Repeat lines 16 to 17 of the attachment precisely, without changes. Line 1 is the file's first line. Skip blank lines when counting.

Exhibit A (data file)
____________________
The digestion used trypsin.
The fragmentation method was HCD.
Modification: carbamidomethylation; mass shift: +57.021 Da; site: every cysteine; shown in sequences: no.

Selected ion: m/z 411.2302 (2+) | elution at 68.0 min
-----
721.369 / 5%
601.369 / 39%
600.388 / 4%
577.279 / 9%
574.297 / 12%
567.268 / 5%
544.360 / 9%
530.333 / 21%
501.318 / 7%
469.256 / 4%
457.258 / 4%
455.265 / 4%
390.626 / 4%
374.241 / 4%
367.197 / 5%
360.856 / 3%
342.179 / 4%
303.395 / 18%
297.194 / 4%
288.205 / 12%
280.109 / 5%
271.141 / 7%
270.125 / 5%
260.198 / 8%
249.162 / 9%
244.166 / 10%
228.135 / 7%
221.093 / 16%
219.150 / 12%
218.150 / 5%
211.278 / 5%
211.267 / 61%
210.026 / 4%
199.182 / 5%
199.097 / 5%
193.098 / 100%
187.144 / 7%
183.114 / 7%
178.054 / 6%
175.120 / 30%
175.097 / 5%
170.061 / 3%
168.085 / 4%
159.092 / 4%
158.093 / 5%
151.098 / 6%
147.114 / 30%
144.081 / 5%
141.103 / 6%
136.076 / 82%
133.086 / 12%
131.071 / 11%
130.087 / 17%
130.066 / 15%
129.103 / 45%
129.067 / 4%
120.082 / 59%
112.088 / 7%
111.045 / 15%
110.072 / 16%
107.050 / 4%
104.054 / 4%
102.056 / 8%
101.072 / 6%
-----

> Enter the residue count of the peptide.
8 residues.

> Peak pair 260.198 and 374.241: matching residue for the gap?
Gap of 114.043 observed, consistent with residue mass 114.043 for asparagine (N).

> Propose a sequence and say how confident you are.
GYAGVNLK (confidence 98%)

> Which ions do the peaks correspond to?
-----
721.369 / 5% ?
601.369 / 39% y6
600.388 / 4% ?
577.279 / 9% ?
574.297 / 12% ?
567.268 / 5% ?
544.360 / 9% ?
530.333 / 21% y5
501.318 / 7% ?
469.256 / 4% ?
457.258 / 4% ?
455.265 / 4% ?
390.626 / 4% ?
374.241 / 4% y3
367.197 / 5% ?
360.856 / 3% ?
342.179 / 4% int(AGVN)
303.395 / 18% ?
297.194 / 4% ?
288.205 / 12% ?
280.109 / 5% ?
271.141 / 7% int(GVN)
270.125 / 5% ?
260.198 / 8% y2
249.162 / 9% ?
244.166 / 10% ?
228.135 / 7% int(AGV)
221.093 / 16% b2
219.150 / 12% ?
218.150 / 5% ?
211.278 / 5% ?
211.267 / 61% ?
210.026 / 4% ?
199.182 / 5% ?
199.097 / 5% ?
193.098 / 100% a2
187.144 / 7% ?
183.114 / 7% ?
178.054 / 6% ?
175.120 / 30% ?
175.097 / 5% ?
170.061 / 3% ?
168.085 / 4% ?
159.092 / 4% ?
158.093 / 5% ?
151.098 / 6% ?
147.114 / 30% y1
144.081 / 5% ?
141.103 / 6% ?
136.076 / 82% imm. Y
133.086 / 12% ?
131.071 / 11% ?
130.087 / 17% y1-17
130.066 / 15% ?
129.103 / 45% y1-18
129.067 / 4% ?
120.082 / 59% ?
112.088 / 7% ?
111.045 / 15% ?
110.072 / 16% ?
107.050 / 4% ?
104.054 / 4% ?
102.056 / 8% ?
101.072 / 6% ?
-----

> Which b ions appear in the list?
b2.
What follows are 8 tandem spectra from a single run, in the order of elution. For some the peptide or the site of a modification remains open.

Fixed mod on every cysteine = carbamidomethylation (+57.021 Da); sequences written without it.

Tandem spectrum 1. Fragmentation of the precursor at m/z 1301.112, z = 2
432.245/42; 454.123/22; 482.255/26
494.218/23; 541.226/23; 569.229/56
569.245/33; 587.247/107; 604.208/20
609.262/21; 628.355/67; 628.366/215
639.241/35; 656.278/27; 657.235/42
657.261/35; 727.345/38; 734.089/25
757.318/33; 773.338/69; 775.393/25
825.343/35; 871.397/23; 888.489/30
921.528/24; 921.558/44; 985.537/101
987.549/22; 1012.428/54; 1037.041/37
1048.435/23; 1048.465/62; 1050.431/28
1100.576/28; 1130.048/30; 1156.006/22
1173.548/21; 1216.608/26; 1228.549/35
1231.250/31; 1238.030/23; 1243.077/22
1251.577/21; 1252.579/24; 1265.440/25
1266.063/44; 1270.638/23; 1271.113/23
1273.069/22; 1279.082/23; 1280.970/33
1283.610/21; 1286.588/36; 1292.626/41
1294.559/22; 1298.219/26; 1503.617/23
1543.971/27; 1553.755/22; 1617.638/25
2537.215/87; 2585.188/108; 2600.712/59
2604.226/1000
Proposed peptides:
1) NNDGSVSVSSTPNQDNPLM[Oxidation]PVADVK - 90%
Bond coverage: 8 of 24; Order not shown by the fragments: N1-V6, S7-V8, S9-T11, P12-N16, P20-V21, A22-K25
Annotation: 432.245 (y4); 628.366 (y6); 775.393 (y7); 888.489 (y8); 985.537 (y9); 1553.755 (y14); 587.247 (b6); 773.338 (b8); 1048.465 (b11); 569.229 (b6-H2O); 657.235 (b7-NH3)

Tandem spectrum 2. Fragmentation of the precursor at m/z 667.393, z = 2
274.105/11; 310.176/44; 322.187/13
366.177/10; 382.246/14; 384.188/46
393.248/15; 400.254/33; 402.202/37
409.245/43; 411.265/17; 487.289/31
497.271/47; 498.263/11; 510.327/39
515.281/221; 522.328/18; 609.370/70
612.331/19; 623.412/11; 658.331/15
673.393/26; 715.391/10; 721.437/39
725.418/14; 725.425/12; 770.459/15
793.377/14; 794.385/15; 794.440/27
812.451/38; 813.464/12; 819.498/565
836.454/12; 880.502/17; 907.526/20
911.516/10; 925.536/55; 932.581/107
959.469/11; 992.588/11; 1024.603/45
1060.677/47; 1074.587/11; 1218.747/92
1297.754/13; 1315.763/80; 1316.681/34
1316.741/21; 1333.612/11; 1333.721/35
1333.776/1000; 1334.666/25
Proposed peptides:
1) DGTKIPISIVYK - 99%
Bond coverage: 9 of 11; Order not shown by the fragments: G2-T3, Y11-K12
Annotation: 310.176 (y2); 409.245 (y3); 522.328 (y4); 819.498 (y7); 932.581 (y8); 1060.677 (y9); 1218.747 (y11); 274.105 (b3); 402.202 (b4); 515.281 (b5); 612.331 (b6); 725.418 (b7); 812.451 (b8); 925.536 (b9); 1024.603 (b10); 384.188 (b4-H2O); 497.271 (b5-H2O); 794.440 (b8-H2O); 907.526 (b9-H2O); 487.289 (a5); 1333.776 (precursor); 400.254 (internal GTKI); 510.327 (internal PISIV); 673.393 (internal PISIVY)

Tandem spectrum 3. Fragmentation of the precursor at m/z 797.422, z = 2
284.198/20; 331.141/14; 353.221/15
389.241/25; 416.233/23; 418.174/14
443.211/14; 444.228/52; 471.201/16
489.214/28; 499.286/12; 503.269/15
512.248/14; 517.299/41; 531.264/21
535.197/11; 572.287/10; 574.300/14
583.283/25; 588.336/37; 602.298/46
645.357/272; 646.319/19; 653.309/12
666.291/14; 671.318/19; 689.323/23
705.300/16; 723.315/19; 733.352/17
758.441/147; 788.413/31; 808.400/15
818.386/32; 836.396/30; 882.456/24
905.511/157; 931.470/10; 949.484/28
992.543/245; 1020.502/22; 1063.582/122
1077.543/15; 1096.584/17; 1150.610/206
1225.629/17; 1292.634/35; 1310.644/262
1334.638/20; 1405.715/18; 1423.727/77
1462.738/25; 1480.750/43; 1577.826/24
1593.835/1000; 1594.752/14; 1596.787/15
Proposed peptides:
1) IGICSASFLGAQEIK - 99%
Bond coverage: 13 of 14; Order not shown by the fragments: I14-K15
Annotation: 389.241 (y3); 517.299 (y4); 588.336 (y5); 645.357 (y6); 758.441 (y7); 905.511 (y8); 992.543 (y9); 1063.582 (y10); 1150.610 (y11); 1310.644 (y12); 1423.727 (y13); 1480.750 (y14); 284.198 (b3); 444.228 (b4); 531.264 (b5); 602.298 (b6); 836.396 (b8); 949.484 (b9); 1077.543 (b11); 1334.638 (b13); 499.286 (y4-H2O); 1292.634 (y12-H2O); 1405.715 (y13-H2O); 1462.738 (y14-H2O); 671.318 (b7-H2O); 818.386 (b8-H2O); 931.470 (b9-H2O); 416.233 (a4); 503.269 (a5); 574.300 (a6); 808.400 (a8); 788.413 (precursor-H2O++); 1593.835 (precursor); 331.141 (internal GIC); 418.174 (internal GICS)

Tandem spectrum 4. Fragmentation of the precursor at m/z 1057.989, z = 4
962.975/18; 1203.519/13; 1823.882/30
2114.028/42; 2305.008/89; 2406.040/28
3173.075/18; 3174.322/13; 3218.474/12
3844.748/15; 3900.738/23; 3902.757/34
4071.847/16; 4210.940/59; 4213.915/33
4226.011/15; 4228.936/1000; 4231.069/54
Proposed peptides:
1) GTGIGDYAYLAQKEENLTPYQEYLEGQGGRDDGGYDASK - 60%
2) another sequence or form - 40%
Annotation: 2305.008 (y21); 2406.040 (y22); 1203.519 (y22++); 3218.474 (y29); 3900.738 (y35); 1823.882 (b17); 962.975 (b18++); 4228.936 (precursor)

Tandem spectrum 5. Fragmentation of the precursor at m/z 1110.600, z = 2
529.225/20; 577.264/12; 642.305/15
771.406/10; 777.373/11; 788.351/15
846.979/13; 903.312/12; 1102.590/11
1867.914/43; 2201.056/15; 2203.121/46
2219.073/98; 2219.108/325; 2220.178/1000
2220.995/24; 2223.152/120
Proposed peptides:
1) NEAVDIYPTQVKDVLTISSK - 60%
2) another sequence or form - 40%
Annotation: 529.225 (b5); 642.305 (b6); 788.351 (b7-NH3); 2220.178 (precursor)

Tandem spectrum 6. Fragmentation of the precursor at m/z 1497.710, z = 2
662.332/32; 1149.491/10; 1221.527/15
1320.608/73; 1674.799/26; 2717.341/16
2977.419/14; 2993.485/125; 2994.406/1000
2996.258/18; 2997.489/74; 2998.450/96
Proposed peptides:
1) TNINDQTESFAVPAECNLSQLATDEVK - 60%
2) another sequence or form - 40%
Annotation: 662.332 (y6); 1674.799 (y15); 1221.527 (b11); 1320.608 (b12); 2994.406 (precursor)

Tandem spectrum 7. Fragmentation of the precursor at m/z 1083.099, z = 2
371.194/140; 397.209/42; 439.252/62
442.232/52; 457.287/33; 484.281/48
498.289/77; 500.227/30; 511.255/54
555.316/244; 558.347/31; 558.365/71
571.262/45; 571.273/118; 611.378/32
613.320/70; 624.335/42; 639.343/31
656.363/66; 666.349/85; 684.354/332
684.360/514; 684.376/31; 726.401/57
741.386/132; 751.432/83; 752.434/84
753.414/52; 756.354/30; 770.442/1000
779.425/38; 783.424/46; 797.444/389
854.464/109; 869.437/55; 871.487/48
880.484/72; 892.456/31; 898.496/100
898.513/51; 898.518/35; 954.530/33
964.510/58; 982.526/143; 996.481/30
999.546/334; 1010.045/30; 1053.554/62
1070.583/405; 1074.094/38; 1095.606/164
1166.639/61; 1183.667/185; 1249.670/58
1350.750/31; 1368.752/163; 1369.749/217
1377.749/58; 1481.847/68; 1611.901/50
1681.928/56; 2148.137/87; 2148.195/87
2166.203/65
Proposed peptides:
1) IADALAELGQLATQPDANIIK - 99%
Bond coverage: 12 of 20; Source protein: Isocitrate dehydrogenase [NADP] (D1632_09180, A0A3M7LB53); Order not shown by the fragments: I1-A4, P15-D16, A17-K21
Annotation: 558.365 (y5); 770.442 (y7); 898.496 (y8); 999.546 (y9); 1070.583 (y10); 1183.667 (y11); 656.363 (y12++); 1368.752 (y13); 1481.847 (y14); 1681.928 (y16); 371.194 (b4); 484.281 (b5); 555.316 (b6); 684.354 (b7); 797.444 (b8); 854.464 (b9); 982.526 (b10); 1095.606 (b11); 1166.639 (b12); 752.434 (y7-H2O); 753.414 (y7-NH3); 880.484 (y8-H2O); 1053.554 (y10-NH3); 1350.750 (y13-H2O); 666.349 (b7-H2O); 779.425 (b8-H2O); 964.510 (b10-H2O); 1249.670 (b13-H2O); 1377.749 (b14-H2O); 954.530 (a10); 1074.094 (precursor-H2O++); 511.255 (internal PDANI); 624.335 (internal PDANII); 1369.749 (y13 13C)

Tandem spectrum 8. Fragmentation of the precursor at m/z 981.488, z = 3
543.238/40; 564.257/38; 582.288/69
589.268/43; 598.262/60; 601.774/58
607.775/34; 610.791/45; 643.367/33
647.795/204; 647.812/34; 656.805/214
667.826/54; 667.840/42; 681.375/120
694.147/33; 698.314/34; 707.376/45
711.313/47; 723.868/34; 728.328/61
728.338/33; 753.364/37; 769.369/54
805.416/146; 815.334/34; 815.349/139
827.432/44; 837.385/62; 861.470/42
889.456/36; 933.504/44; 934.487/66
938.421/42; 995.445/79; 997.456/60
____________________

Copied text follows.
457.258 / 4%
455.265 / 4%